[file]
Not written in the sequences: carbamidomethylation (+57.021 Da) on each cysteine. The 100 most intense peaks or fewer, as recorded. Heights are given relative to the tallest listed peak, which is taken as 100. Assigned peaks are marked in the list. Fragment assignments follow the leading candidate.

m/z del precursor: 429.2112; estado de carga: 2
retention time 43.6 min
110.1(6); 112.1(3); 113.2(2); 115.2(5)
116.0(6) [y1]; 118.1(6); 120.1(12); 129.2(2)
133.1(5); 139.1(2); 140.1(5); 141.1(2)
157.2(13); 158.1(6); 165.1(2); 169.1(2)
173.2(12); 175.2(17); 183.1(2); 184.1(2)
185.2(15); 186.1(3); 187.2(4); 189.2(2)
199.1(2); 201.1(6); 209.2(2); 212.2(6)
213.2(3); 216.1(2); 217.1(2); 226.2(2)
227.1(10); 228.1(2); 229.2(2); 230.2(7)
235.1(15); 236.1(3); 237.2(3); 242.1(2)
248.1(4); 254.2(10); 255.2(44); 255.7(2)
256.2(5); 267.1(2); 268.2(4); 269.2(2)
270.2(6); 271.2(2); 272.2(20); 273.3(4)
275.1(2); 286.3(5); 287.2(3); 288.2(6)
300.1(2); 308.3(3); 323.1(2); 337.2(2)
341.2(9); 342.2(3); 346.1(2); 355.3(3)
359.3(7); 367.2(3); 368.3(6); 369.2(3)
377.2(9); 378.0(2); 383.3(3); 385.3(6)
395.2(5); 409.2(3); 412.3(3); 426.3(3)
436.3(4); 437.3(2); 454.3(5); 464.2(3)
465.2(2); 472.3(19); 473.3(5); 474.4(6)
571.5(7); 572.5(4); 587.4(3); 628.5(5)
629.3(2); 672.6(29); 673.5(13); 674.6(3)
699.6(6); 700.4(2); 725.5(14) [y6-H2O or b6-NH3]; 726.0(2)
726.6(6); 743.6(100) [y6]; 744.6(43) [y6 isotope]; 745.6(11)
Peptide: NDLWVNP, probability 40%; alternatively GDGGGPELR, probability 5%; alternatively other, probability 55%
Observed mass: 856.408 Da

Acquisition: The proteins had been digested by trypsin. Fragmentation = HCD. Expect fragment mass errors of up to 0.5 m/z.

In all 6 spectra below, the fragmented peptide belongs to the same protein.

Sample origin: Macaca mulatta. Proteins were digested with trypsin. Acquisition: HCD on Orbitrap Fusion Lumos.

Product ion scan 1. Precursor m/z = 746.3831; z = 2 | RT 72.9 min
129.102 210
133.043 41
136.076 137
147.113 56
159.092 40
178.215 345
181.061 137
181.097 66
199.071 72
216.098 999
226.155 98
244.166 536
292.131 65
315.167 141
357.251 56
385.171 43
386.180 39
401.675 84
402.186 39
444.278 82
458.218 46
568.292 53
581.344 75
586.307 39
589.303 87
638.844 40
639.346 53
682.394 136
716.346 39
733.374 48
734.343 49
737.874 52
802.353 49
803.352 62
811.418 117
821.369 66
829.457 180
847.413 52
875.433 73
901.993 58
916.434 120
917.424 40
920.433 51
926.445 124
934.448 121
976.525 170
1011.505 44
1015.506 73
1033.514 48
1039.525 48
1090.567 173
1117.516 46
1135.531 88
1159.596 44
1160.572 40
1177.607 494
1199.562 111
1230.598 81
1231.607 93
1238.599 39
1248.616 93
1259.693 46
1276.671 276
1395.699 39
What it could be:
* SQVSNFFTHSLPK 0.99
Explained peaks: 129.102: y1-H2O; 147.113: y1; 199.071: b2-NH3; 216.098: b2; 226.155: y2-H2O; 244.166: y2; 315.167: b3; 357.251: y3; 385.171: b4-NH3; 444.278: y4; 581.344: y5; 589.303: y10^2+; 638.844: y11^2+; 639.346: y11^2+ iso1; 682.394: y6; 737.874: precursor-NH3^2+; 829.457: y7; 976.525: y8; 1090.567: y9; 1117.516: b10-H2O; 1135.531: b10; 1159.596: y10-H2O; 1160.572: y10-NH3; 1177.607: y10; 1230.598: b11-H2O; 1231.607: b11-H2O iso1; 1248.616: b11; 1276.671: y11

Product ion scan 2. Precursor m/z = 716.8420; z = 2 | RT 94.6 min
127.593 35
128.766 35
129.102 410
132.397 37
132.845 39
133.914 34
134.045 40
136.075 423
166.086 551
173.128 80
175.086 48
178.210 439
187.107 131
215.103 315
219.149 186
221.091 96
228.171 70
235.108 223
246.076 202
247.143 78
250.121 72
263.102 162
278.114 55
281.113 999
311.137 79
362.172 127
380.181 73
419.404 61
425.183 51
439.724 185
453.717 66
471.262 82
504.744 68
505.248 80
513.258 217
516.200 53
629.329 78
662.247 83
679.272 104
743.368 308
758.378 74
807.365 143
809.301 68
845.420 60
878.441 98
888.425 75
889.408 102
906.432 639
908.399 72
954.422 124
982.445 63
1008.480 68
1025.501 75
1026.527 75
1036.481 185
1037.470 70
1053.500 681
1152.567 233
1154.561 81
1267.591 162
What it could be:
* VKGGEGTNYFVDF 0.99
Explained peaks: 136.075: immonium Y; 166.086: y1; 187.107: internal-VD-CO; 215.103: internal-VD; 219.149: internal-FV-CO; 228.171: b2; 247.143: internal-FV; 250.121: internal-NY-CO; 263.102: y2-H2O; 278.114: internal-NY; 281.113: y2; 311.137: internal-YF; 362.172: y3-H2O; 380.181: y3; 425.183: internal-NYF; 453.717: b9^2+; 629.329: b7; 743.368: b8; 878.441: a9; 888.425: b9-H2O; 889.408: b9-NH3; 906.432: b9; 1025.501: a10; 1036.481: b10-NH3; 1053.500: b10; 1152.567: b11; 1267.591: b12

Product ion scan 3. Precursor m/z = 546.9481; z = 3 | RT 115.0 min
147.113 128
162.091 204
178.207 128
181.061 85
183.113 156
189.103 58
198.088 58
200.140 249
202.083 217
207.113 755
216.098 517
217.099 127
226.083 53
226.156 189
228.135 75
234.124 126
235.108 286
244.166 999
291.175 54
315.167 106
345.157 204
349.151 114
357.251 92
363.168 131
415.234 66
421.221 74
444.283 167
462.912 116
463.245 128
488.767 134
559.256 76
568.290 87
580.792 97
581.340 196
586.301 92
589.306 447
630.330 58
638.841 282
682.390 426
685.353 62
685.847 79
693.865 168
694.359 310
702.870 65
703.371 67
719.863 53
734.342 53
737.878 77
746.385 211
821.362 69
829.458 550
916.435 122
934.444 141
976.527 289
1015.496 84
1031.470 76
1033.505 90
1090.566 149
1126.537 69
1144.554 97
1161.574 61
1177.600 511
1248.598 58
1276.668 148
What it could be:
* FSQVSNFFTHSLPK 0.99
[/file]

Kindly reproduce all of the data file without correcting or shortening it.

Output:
Not written in the sequences: carbamidomethylation (+57.021 Da) on each cysteine. The 100 most intense peaks or fewer, as recorded. Heights are given relative to the tallest listed peak, which is taken as 100. Assigned peaks are marked in the list. Fragment assignments follow the leading candidate.

m/z del precursor: 429.2112; estado de carga: 2
retention time 43.6 min
110.1(6); 112.1(3); 113.2(2); 115.2(5)
116.0(6) [y1]; 118.1(6); 120.1(12); 129.2(2)
133.1(5); 139.1(2); 140.1(5); 141.1(2)
157.2(13); 158.1(6); 165.1(2); 169.1(2)
173.2(12); 175.2(17); 183.1(2); 184.1(2)
185.2(15); 186.1(3); 187.2(4); 189.2(2)
199.1(2); 201.1(6); 209.2(2); 212.2(6)
213.2(3); 216.1(2); 217.1(2); 226.2(2)
227.1(10); 228.1(2); 229.2(2); 230.2(7)
235.1(15); 236.1(3); 237.2(3); 242.1(2)
248.1(4); 254.2(10); 255.2(44); 255.7(2)
256.2(5); 267.1(2); 268.2(4); 269.2(2)
270.2(6); 271.2(2); 272.2(20); 273.3(4)
275.1(2); 286.3(5); 287.2(3); 288.2(6)
300.1(2); 308.3(3); 323.1(2); 337.2(2)
341.2(9); 342.2(3); 346.1(2); 355.3(3)
359.3(7); 367.2(3); 368.3(6); 369.2(3)
377.2(9); 378.0(2); 383.3(3); 385.3(6)
395.2(5); 409.2(3); 412.3(3); 426.3(3)
436.3(4); 437.3(2); 454.3(5); 464.2(3)
465.2(2); 472.3(19); 473.3(5); 474.4(6)
571.5(7); 572.5(4); 587.4(3); 628.5(5)
629.3(2); 672.6(29); 673.5(13); 674.6(3)
699.6(6); 700.4(2); 725.5(14) [y6-H2O or b6-NH3]; 726.0(2)
726.6(6); 743.6(100) [y6]; 744.6(43) [y6 isotope]; 745.6(11)
Peptide: NDLWVNP, probability 40%; alternatively GDGGGPELR, probability 5%; alternatively other, probability 55%
Observed mass: 856.408 Da

Acquisition: The proteins had been digested by trypsin. Fragmentation = HCD. Expect fragment mass errors of up to 0.5 m/z.

In all 6 spectra below, the fragmented peptide belongs to the same protein.

Sample origin: Macaca mulatta. Proteins were digested with trypsin. Acquisition: HCD on Orbitrap Fusion Lumos.

Product ion scan 1. Precursor m/z = 746.3831; z = 2 | RT 72.9 min
129.102 210
133.043 41
136.076 137
147.113 56
159.092 40
178.215 345
181.061 137
181.097 66
199.071 72
216.098 999
226.155 98
244.166 536
292.131 65
315.167 141
357.251 56
385.171 43
386.180 39
401.675 84
402.186 39
444.278 82
458.218 46
568.292 53
581.344 75
586.307 39
589.303 87
638.844 40
639.346 53
682.394 136
716.346 39
733.374 48
734.343 49
737.874 52
802.353 49
803.352 62
811.418 117
821.369 66
829.457 180
847.413 52
875.433 73
901.993 58
916.434 120
917.424 40
920.433 51
926.445 124
934.448 121
976.525 170
1011.505 44
1015.506 73
1033.514 48
1039.525 48
1090.567 173
1117.516 46
1135.531 88
1159.596 44
1160.572 40
1177.607 494
1199.562 111
1230.598 81
1231.607 93
1238.599 39
1248.616 93
1259.693 46
1276.671 276
1395.699 39
What it could be:
* SQVSNFFTHSLPK 0.99
Explained peaks: 129.102: y1-H2O; 147.113: y1; 199.071: b2-NH3; 216.098: b2; 226.155: y2-H2O; 244.166: y2; 315.167: b3; 357.251: y3; 385.171: b4-NH3; 444.278: y4; 581.344: y5; 589.303: y10^2+; 638.844: y11^2+; 639.346: y11^2+ iso1; 682.394: y6; 737.874: precursor-NH3^2+; 829.457: y7; 976.525: y8; 1090.567: y9; 1117.516: b10-H2O; 1135.531: b10; 1159.596: y10-H2O; 1160.572: y10-NH3; 1177.607: y10; 1230.598: b11-H2O; 1231.607: b11-H2O iso1; 1248.616: b11; 1276.671: y11

Product ion scan 2. Precursor m/z = 716.8420; z = 2 | RT 94.6 min
127.593 35
128.766 35
129.102 410
132.397 37
132.845 39
133.914 34
134.045 40
136.075 423
166.086 551
173.128 80
175.086 48
178.210 439
187.107 131
215.103 315
219.149 186
221.091 96
228.171 70
235.108 223
246.076 202
247.143 78
250.121 72
263.102 162
278.114 55
281.113 999
311.137 79
362.172 127
380.181 73
419.404 61
425.183 51
439.724 185
453.717 66
471.262 82
504.744 68
505.248 80
513.258 217
516.200 53
629.329 78
662.247 83
679.272 104
743.368 308
758.378 74
807.365 143
809.301 68
845.420 60
878.441 98
888.425 75
889.408 102
906.432 639
908.399 72
954.422 124
982.445 63
1008.480 68
1025.501 75
1026.527 75
1036.481 185
1037.470 70
1053.500 681
1152.567 233
1154.561 81
1267.591 162
What it could be:
* VKGGEGTNYFVDF 0.99
Explained peaks: 136.075: immonium Y; 166.086: y1; 187.107: internal-VD-CO; 215.103: internal-VD; 219.149: internal-FV-CO; 228.171: b2; 247.143: internal-FV; 250.121: internal-NY-CO; 263.102: y2-H2O; 278.114: internal-NY; 281.113: y2; 311.137: internal-YF; 362.172: y3-H2O; 380.181: y3; 425.183: internal-NYF; 453.717: b9^2+; 629.329: b7; 743.368: b8; 878.441: a9; 888.425: b9-H2O; 889.408: b9-NH3; 906.432: b9; 1025.501: a10; 1036.481: b10-NH3; 1053.500: b10; 1152.567: b11; 1267.591: b12

Product ion scan 3. Precursor m/z = 546.9481; z = 3 | RT 115.0 min
147.113 128
162.091 204
178.207 128
181.061 85
183.113 156
189.103 58
198.088 58
200.140 249
202.083 217
207.113 755
216.098 517
217.099 127
226.083 53
226.156 189
228.135 75
234.124 126
235.108 286
244.166 999
291.175 54
315.167 106
345.157 204
349.151 114
357.251 92
363.168 131
415.234 66
421.221 74
444.283 167
462.912 116
463.245 128
488.767 134
559.256 76
568.290 87
580.792 97
581.340 196
586.301 92
589.306 447
630.330 58
638.841 282
682.390 426
685.353 62
685.847 79
693.865 168
694.359 310
702.870 65
703.371 67
719.863 53
734.342 53
737.878 77
746.385 211
821.362 69
829.458 550
916.435 122
934.444 141
976.527 289
1015.496 84
1031.470 76
1033.505 90
1090.566 149
1126.537 69
1144.554 97
1161.574 61
1177.600 511
1248.598 58
1276.668 148
What it could be:
* FSQVSNFFTHSLPK 0.99